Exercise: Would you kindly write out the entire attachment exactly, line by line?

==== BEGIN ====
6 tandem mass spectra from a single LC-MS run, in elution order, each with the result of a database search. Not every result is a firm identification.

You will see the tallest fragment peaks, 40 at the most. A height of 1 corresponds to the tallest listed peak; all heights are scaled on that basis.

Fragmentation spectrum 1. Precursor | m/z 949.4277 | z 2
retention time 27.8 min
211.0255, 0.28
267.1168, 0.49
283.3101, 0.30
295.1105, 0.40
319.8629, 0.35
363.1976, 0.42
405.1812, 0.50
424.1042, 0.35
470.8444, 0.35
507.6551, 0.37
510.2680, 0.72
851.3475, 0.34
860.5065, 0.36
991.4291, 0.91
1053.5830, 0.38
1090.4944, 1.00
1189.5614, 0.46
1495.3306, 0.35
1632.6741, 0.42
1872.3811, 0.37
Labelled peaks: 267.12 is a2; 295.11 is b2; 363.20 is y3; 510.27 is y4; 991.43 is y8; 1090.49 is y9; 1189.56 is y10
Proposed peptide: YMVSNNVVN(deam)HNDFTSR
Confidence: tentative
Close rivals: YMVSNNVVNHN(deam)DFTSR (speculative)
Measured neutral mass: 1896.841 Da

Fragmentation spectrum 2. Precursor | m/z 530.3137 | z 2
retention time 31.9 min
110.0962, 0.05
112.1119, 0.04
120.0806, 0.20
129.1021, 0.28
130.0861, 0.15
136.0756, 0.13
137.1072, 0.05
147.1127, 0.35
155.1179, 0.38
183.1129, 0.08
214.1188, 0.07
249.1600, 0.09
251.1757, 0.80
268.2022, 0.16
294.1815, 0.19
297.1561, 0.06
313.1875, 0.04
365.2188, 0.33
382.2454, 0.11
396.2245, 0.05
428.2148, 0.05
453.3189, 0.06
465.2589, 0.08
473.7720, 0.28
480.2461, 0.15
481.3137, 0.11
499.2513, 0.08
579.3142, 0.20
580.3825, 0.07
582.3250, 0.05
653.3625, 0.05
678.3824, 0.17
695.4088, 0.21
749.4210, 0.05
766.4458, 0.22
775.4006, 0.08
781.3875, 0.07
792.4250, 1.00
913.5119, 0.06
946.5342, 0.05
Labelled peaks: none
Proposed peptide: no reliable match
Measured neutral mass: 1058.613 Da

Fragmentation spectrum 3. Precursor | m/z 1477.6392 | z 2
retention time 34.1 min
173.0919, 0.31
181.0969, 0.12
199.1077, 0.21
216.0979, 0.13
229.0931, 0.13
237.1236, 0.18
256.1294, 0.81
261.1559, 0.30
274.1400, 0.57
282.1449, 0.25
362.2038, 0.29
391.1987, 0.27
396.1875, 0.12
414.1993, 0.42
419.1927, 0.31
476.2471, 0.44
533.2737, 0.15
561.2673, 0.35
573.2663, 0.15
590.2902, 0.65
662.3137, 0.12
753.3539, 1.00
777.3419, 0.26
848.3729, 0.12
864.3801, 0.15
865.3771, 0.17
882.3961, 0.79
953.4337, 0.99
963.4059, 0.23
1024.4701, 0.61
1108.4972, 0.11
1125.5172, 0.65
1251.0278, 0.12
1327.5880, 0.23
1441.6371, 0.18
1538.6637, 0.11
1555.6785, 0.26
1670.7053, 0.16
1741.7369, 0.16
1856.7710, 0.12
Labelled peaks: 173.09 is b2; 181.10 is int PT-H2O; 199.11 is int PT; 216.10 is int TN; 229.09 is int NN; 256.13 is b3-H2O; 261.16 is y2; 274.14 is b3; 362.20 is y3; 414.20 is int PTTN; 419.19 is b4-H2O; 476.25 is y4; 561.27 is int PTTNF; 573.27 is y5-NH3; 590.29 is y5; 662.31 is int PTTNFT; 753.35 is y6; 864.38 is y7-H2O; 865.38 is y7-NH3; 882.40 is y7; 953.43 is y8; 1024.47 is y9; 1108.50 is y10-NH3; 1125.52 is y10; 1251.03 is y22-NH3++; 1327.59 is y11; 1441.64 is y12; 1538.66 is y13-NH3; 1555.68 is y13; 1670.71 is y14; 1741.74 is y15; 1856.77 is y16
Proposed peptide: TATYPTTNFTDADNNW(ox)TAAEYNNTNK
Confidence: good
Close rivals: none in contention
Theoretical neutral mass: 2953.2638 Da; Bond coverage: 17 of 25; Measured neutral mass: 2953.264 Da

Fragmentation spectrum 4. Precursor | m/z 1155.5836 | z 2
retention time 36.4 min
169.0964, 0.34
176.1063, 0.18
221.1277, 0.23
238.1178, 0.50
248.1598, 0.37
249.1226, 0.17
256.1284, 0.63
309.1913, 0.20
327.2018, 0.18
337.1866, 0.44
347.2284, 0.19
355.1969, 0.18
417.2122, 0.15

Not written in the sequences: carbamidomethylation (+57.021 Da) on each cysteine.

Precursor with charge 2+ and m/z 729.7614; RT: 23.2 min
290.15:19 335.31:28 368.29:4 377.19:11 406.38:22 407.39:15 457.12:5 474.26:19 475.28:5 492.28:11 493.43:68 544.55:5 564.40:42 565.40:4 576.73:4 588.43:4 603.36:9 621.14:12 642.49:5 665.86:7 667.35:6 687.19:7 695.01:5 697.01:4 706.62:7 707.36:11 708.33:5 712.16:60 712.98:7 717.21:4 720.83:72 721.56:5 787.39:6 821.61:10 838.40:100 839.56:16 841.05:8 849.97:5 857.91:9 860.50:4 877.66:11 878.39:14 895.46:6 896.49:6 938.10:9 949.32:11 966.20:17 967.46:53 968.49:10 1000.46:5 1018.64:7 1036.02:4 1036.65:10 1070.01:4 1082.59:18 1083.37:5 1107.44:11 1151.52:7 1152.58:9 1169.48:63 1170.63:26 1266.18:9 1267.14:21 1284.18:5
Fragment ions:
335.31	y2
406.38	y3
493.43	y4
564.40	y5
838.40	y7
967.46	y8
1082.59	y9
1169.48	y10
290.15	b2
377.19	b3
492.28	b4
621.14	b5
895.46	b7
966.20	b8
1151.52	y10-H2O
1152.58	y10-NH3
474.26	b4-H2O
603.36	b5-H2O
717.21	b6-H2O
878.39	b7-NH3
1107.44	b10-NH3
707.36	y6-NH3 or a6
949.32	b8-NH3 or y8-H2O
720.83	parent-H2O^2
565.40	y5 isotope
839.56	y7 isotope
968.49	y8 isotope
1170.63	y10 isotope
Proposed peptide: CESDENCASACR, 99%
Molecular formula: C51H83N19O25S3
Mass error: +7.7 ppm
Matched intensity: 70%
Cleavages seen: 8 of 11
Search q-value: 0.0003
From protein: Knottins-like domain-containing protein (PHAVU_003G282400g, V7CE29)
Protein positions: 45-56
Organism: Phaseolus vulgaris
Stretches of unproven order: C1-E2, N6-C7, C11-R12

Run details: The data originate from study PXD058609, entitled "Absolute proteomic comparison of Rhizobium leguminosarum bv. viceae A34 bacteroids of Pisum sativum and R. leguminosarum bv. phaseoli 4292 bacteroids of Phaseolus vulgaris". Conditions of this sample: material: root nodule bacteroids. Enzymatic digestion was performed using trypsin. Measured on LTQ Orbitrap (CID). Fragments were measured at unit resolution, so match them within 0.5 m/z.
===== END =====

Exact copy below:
6 tandem mass spectra from a single LC-MS run, in elution order, each with the result of a database search. Not every result is a firm identification.

You will see the tallest fragment peaks, 40 at the most. A height of 1 corresponds to the tallest listed peak; all heights are scaled on that basis.

Fragmentation spectrum 1. Precursor | m/z 949.4277 | z 2
retention time 27.8 min
211.0255, 0.28
267.1168, 0.49
283.3101, 0.30
295.1105, 0.40
319.8629, 0.35
363.1976, 0.42
405.1812, 0.50
424.1042, 0.35
470.8444, 0.35
507.6551, 0.37
510.2680, 0.72
851.3475, 0.34
860.5065, 0.36
991.4291, 0.91
1053.5830, 0.38
1090.4944, 1.00
1189.5614, 0.46
1495.3306, 0.35
1632.6741, 0.42
1872.3811, 0.37
Labelled peaks: 267.12 is a2; 295.11 is b2; 363.20 is y3; 510.27 is y4; 991.43 is y8; 1090.49 is y9; 1189.56 is y10
Proposed peptide: YMVSNNVVN(deam)HNDFTSR
Confidence: tentative
Close rivals: YMVSNNVVNHN(deam)DFTSR (speculative)
Measured neutral mass: 1896.841 Da

Fragmentation spectrum 2. Precursor | m/z 530.3137 | z 2
retention time 31.9 min
110.0962, 0.05
112.1119, 0.04
120.0806, 0.20
129.1021, 0.28
130.0861, 0.15
136.0756, 0.13
137.1072, 0.05
147.1127, 0.35
155.1179, 0.38
183.1129, 0.08
214.1188, 0.07
249.1600, 0.09
251.1757, 0.80
268.2022, 0.16
294.1815, 0.19
297.1561, 0.06
313.1875, 0.04
365.2188, 0.33
382.2454, 0.11
396.2245, 0.05
428.2148, 0.05
453.3189, 0.06
465.2589, 0.08
473.7720, 0.28
480.2461, 0.15
481.3137, 0.11
499.2513, 0.08
579.3142, 0.20
580.3825, 0.07
582.3250, 0.05
653.3625, 0.05
678.3824, 0.17
695.4088, 0.21
749.4210, 0.05
766.4458, 0.22
775.4006, 0.08
781.3875, 0.07
792.4250, 1.00
913.5119, 0.06
946.5342, 0.05
Labelled peaks: none
Proposed peptide: no reliable match
Measured neutral mass: 1058.613 Da

Fragmentation spectrum 3. Precursor | m/z 1477.6392 | z 2
retention time 34.1 min
173.0919, 0.31
181.0969, 0.12
199.1077, 0.21
216.0979, 0.13
229.0931, 0.13
237.1236, 0.18
256.1294, 0.81
261.1559, 0.30
274.1400, 0.57
282.1449, 0.25
362.2038, 0.29
391.1987, 0.27
396.1875, 0.12
414.1993, 0.42
419.1927, 0.31
476.2471, 0.44
533.2737, 0.15
561.2673, 0.35
573.2663, 0.15
590.2902, 0.65
662.3137, 0.12
753.3539, 1.00
777.3419, 0.26
848.3729, 0.12
864.3801, 0.15
865.3771, 0.17
882.3961, 0.79
953.4337, 0.99
963.4059, 0.23
1024.4701, 0.61
1108.4972, 0.11
1125.5172, 0.65
1251.0278, 0.12
1327.5880, 0.23
1441.6371, 0.18
1538.6637, 0.11
1555.6785, 0.26
1670.7053, 0.16
1741.7369, 0.16
1856.7710, 0.12
Labelled peaks: 173.09 is b2; 181.10 is int PT-H2O; 199.11 is int PT; 216.10 is int TN; 229.09 is int NN; 256.13 is b3-H2O; 261.16 is y2; 274.14 is b3; 362.20 is y3; 414.20 is int PTTN; 419.19 is b4-H2O; 476.25 is y4; 561.27 is int PTTNF; 573.27 is y5-NH3; 590.29 is y5; 662.31 is int PTTNFT; 753.35 is y6; 864.38 is y7-H2O; 865.38 is y7-NH3; 882.40 is y7; 953.43 is y8; 1024.47 is y9; 1108.50 is y10-NH3; 1125.52 is y10; 1251.03 is y22-NH3++; 1327.59 is y11; 1441.64 is y12; 1538.66 is y13-NH3; 1555.68 is y13; 1670.71 is y14; 1741.74 is y15; 1856.77 is y16
Proposed peptide: TATYPTTNFTDADNNW(ox)TAAEYNNTNK
Confidence: good
Close rivals: none in contention
Theoretical neutral mass: 2953.2638 Da; Bond coverage: 17 of 25; Measured neutral mass: 2953.264 Da

Fragmentation spectrum 4. Precursor | m/z 1155.5836 | z 2
retention time 36.4 min
169.0964, 0.34
176.1063, 0.18
221.1277, 0.23
238.1178, 0.50
248.1598, 0.37
249.1226, 0.17
256.1284, 0.63
309.1913, 0.20
327.2018, 0.18
337.1866, 0.44
347.2284, 0.19
355.1969, 0.18
417.2122, 0.15

Not written in the sequences: carbamidomethylation (+57.021 Da) on each cysteine.

Precursor with charge 2+ and m/z 729.7614; RT: 23.2 min
290.15:19 335.31:28 368.29:4 377.19:11 406.38:22 407.39:15 457.12:5 474.26:19 475.28:5 492.28:11 493.43:68 544.55:5 564.40:42 565.40:4 576.73:4 588.43:4 603.36:9 621.14:12 642.49:5 665.86:7 667.35:6 687.19:7 695.01:5 697.01:4 706.62:7 707.36:11 708.33:5 712.16:60 712.98:7 717.21:4 720.83:72 721.56:5 787.39:6 821.61:10 838.40:100 839.56:16 841.05:8 849.97:5 857.91:9 860.50:4 877.66:11 878.39:14 895.46:6 896.49:6 938.10:9 949.32:11 966.20:17 967.46:53 968.49:10 1000.46:5 1018.64:7 1036.02:4 1036.65:10 1070.01:4 1082.59:18 1083.37:5 1107.44:11 1151.52:7 1152.58:9 1169.48:63 1170.63:26 1266.18:9 1267.14:21 1284.18:5
Fragment ions:
335.31	y2
406.38	y3
493.43	y4
564.40	y5
838.40	y7
967.46	y8
1082.59	y9
1169.48	y10
290.15	b2
377.19	b3
492.28	b4
621.14	b5
895.46	b7
966.20	b8
1151.52	y10-H2O
1152.58	y10-NH3
474.26	b4-H2O
603.36	b5-H2O
717.21	b6-H2O
878.39	b7-NH3
1107.44	b10-NH3
707.36	y6-NH3 or a6
949.32	b8-NH3 or y8-H2O
720.83	parent-H2O^2
565.40	y5 isotope
839.56	y7 isotope
968.49	y8 isotope
1170.63	y10 isotope
Proposed peptide: CESDENCASACR, 99%
Molecular formula: C51H83N19O25S3
Mass error: +7.7 ppm
Matched intensity: 70%
Cleavages seen: 8 of 11
Search q-value: 0.0003
From protein: Knottins-like domain-containing protein (PHAVU_003G282400g, V7CE29)
Protein positions: 45-56
Organism: Phaseolus vulgaris
Stretches of unproven order: C1-E2, N6-C7, C11-R12

Run details: The data originate from study PXD058609, entitled "Absolute proteomic comparison of Rhizobium leguminosarum bv. viceae A34 bacteroids of Pisum sativum and R. leguminosarum bv. phaseoli 4292 bacteroids of Phaseolus vulgaris". Conditions of this sample: material: root nodule bacteroids. Enzymatic digestion was performed using trypsin. Measured on LTQ Orbitrap (CID). Fragments were measured at unit resolution, so match them within 0.5 m/z.